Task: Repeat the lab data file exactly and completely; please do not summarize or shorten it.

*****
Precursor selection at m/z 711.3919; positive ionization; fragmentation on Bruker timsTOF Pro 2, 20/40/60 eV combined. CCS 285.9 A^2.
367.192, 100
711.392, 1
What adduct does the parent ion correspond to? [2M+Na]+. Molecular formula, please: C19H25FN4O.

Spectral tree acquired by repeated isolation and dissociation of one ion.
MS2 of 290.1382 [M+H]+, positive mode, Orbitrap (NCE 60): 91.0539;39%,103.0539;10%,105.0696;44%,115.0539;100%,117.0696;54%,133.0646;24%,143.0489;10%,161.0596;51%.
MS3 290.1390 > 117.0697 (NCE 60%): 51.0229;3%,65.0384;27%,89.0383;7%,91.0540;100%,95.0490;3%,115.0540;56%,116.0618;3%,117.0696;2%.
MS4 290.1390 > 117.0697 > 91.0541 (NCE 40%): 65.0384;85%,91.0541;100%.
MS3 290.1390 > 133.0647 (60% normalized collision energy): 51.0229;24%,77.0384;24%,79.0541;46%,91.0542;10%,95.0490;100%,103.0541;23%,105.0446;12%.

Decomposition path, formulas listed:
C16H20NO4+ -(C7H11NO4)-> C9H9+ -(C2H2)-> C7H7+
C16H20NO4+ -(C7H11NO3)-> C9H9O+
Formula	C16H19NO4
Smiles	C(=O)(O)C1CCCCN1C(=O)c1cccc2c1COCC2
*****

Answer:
Precursor selection at m/z 711.3919; positive ionization; fragmentation on Bruker timsTOF Pro 2, 20/40/60 eV combined. CCS 285.9 A^2.
367.192, 100
711.392, 1
What adduct does the parent ion correspond to? [2M+Na]+. Molecular formula, please: C19H25FN4O.

Spectral tree acquired by repeated isolation and dissociation of one ion.
MS2 of 290.1382 [M+H]+, positive mode, Orbitrap (NCE 60): 91.0539;39%,103.0539;10%,105.0696;44%,115.0539;100%,117.0696;54%,133.0646;24%,143.0489;10%,161.0596;51%.
MS3 290.1390 > 117.0697 (NCE 60%): 51.0229;3%,65.0384;27%,89.0383;7%,91.0540;100%,95.0490;3%,115.0540;56%,116.0618;3%,117.0696;2%.
MS4 290.1390 > 117.0697 > 91.0541 (NCE 40%): 65.0384;85%,91.0541;100%.
MS3 290.1390 > 133.0647 (60% normalized collision energy): 51.0229;24%,77.0384;24%,79.0541;46%,91.0542;10%,95.0490;100%,103.0541;23%,105.0446;12%.

Decomposition path, formulas listed:
C16H20NO4+ -(C7H11NO4)-> C9H9+ -(C2H2)-> C7H7+
C16H20NO4+ -(C7H11NO3)-> C9H9O+
Formula	C16H19NO4
Smiles	C(=O)(O)C1CCCCN1C(=O)c1cccc2c1COCC2